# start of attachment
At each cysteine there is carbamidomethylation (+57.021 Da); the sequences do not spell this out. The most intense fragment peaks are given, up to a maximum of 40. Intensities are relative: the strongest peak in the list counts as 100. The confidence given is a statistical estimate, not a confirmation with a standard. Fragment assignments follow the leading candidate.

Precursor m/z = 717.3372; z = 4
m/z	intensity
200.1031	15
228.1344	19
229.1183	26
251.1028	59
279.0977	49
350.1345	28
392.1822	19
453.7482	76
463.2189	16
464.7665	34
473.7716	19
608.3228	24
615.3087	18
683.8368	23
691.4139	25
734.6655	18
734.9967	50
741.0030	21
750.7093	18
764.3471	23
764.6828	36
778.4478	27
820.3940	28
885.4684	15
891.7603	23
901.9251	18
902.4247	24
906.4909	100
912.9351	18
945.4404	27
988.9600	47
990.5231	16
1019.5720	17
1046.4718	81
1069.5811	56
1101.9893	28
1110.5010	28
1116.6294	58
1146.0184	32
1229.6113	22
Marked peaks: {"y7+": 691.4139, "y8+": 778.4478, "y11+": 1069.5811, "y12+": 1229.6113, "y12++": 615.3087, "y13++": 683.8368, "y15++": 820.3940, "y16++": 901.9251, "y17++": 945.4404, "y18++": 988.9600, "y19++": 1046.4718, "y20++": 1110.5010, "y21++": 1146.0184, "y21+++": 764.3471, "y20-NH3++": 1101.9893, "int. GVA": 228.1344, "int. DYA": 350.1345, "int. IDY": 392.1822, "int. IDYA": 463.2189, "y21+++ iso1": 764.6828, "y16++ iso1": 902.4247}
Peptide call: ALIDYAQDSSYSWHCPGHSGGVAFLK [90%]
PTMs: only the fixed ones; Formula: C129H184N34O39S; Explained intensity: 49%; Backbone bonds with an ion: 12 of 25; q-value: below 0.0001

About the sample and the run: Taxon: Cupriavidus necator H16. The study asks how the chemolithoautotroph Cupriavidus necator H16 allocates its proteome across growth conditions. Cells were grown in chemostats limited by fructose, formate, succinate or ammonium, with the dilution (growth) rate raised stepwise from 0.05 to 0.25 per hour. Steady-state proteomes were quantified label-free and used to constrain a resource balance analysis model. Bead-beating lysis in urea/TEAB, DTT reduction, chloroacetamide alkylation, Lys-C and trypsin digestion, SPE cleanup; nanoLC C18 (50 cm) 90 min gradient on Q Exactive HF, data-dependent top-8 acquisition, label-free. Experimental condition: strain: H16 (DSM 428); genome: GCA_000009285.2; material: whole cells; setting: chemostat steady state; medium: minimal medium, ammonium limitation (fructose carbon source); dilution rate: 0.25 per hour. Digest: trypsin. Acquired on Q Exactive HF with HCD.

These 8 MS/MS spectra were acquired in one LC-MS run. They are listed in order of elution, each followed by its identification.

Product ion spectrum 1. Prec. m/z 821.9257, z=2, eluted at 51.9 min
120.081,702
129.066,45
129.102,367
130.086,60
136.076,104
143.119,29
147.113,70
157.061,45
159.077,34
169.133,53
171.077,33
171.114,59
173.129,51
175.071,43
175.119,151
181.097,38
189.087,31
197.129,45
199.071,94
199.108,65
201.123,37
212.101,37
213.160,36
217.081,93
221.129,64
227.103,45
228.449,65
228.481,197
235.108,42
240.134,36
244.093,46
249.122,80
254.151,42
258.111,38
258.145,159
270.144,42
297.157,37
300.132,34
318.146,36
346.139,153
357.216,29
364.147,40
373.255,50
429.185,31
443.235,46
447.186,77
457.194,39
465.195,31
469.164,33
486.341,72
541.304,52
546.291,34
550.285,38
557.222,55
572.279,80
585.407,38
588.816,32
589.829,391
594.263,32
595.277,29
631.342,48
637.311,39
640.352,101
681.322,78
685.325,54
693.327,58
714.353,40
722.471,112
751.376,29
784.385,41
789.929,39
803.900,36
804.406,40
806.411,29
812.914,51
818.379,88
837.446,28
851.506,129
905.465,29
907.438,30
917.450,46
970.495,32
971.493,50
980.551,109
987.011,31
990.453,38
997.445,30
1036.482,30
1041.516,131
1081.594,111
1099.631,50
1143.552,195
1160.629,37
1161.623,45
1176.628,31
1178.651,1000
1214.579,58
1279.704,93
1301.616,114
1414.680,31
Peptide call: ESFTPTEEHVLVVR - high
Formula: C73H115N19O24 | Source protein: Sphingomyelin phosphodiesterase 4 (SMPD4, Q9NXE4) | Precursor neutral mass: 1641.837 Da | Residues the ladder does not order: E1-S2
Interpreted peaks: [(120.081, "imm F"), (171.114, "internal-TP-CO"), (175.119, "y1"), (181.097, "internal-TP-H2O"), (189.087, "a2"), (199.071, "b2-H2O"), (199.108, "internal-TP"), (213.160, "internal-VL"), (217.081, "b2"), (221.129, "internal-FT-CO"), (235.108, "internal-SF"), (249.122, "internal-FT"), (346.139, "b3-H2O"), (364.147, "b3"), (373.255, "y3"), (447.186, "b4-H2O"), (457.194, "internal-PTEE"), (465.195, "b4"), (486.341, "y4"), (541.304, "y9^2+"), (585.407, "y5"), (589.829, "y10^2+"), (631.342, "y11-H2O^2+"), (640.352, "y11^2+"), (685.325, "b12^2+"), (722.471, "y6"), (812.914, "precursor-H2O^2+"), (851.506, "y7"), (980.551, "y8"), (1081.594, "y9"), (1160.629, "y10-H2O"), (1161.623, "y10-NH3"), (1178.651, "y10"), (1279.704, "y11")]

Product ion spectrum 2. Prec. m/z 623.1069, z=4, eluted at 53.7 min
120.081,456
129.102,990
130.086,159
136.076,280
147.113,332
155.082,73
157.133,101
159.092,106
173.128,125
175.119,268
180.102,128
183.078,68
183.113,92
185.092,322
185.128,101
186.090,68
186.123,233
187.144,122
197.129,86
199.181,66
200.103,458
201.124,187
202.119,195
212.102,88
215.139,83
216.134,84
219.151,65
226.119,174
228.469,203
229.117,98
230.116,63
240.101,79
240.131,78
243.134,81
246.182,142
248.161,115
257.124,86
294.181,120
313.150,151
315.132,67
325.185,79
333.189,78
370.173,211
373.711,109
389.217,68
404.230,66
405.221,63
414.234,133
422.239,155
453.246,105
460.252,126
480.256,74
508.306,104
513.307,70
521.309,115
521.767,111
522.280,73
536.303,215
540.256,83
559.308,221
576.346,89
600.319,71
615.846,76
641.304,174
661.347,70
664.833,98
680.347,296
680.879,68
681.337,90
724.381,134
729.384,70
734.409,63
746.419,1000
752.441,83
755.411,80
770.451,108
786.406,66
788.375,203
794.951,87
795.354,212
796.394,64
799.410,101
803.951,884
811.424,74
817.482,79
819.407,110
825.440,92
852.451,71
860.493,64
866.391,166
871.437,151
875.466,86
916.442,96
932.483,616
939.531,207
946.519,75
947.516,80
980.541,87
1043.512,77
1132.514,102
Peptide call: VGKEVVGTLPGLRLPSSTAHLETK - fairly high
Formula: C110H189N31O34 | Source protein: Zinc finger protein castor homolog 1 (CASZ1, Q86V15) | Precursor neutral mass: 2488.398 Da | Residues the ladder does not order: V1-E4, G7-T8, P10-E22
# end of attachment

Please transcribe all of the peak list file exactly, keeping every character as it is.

At each cysteine there is carbamidomethylation (+57.021 Da); the sequences do not spell this out. The most intense fragment peaks are given, up to a maximum of 40. Intensities are relative: the strongest peak in the list counts as 100. The confidence given is a statistical estimate, not a confirmation with a standard. Fragment assignments follow the leading candidate.

Precursor m/z = 717.3372; z = 4
m/z	intensity
200.1031	15
228.1344	19
229.1183	26
251.1028	59
279.0977	49
350.1345	28
392.1822	19
453.7482	76
463.2189	16
464.7665	34
473.7716	19
608.3228	24
615.3087	18
683.8368	23
691.4139	25
734.6655	18
734.9967	50
741.0030	21
750.7093	18
764.3471	23
764.6828	36
778.4478	27
820.3940	28
885.4684	15
891.7603	23
901.9251	18
902.4247	24
906.4909	100
912.9351	18
945.4404	27
988.9600	47
990.5231	16
1019.5720	17
1046.4718	81
1069.5811	56
1101.9893	28
1110.5010	28
1116.6294	58
1146.0184	32
1229.6113	22
Marked peaks: {"y7+": 691.4139, "y8+": 778.4478, "y11+": 1069.5811, "y12+": 1229.6113, "y12++": 615.3087, "y13++": 683.8368, "y15++": 820.3940, "y16++": 901.9251, "y17++": 945.4404, "y18++": 988.9600, "y19++": 1046.4718, "y20++": 1110.5010, "y21++": 1146.0184, "y21+++": 764.3471, "y20-NH3++": 1101.9893, "int. GVA": 228.1344, "int. DYA": 350.1345, "int. IDY": 392.1822, "int. IDYA": 463.2189, "y21+++ iso1": 764.6828, "y16++ iso1": 902.4247}
Peptide call: ALIDYAQDSSYSWHCPGHSGGVAFLK [90%]
PTMs: only the fixed ones; Formula: C129H184N34O39S; Explained intensity: 49%; Backbone bonds with an ion: 12 of 25; q-value: below 0.0001

About the sample and the run: Taxon: Cupriavidus necator H16. The study asks how the chemolithoautotroph Cupriavidus necator H16 allocates its proteome across growth conditions. Cells were grown in chemostats limited by fructose, formate, succinate or ammonium, with the dilution (growth) rate raised stepwise from 0.05 to 0.25 per hour. Steady-state proteomes were quantified label-free and used to constrain a resource balance analysis model. Bead-beating lysis in urea/TEAB, DTT reduction, chloroacetamide alkylation, Lys-C and trypsin digestion, SPE cleanup; nanoLC C18 (50 cm) 90 min gradient on Q Exactive HF, data-dependent top-8 acquisition, label-free. Experimental condition: strain: H16 (DSM 428); genome: GCA_000009285.2; material: whole cells; setting: chemostat steady state; medium: minimal medium, ammonium limitation (fructose carbon source); dilution rate: 0.25 per hour. Digest: trypsin. Acquired on Q Exactive HF with HCD.

These 8 MS/MS spectra were acquired in one LC-MS run. They are listed in order of elution, each followed by its identification.

Product ion spectrum 1. Prec. m/z 821.9257, z=2, eluted at 51.9 min
120.081,702
129.066,45
129.102,367
130.086,60
136.076,104
143.119,29
147.113,70
157.061,45
159.077,34
169.133,53
171.077,33
171.114,59
173.129,51
175.071,43
175.119,151
181.097,38
189.087,31
197.129,45
199.071,94
199.108,65
201.123,37
212.101,37
213.160,36
217.081,93
221.129,64
227.103,45
228.449,65
228.481,197
235.108,42
240.134,36
244.093,46
249.122,80
254.151,42
258.111,38
258.145,159
270.144,42
297.157,37
300.132,34
318.146,36
346.139,153
357.216,29
364.147,40
373.255,50
429.185,31
443.235,46
447.186,77
457.194,39
465.195,31
469.164,33
486.341,72
541.304,52
546.291,34
550.285,38
557.222,55
572.279,80
585.407,38
588.816,32
589.829,391
594.263,32
595.277,29
631.342,48
637.311,39
640.352,101
681.322,78
685.325,54
693.327,58
714.353,40
722.471,112
751.376,29
784.385,41
789.929,39
803.900,36
804.406,40
806.411,29
812.914,51
818.379,88
837.446,28
851.506,129
905.465,29
907.438,30
917.450,46
970.495,32
971.493,50
980.551,109
987.011,31
990.453,38
997.445,30
1036.482,30
1041.516,131
1081.594,111
1099.631,50
1143.552,195
1160.629,37
1161.623,45
1176.628,31
1178.651,1000
1214.579,58
1279.704,93
1301.616,114
1414.680,31
Peptide call: ESFTPTEEHVLVVR - high
Formula: C73H115N19O24 | Source protein: Sphingomyelin phosphodiesterase 4 (SMPD4, Q9NXE4) | Precursor neutral mass: 1641.837 Da | Residues the ladder does not order: E1-S2
Interpreted peaks: [(120.081, "imm F"), (171.114, "internal-TP-CO"), (175.119, "y1"), (181.097, "internal-TP-H2O"), (189.087, "a2"), (199.071, "b2-H2O"), (199.108, "internal-TP"), (213.160, "internal-VL"), (217.081, "b2"), (221.129, "internal-FT-CO"), (235.108, "internal-SF"), (249.122, "internal-FT"), (346.139, "b3-H2O"), (364.147, "b3"), (373.255, "y3"), (447.186, "b4-H2O"), (457.194, "internal-PTEE"), (465.195, "b4"), (486.341, "y4"), (541.304, "y9^2+"), (585.407, "y5"), (589.829, "y10^2+"), (631.342, "y11-H2O^2+"), (640.352, "y11^2+"), (685.325, "b12^2+"), (722.471, "y6"), (812.914, "precursor-H2O^2+"), (851.506, "y7"), (980.551, "y8"), (1081.594, "y9"), (1160.629, "y10-H2O"), (1161.623, "y10-NH3"), (1178.651, "y10"), (1279.704, "y11")]

Product ion spectrum 2. Prec. m/z 623.1069, z=4, eluted at 53.7 min
120.081,456
129.102,990
130.086,159
136.076,280
147.113,332
155.082,73
157.133,101
159.092,106
173.128,125
175.119,268
180.102,128
183.078,68
183.113,92
185.092,322
185.128,101
186.090,68
186.123,233
187.144,122
197.129,86
199.181,66
200.103,458
201.124,187
202.119,195
212.102,88
215.139,83
216.134,84
219.151,65
226.119,174
228.469,203
229.117,98
230.116,63
240.101,79
240.131,78
243.134,81
246.182,142
248.161,115
257.124,86
294.181,120
313.150,151
315.132,67
325.185,79
333.189,78
370.173,211
373.711,109
389.217,68
404.230,66
405.221,63
414.234,133
422.239,155
453.246,105
460.252,126
480.256,74
508.306,104
513.307,70
521.309,115
521.767,111
522.280,73
536.303,215
540.256,83
559.308,221
576.346,89
600.319,71
615.846,76
641.304,174
661.347,70
664.833,98
680.347,296
680.879,68
681.337,90
724.381,134
729.384,70
734.409,63
746.419,1000
752.441,83
755.411,80
770.451,108
786.406,66
788.375,203
794.951,87
795.354,212
796.394,64
799.410,101
803.951,884
811.424,74
817.482,79
819.407,110
825.440,92
852.451,71
860.493,64
866.391,166
871.437,151
875.466,86
916.442,96
932.483,616
939.531,207
946.519,75
947.516,80
980.541,87
1043.512,77
1132.514,102
Peptide call: VGKEVVGTLPGLRLPSSTAHLETK - fairly high
Formula: C110H189N31O34 | Source protein: Zinc finger protein castor homolog 1 (CASZ1, Q86V15) | Precursor neutral mass: 2488.398 Da | Residues the ladder does not order: V1-E4, G7-T8, P10-E22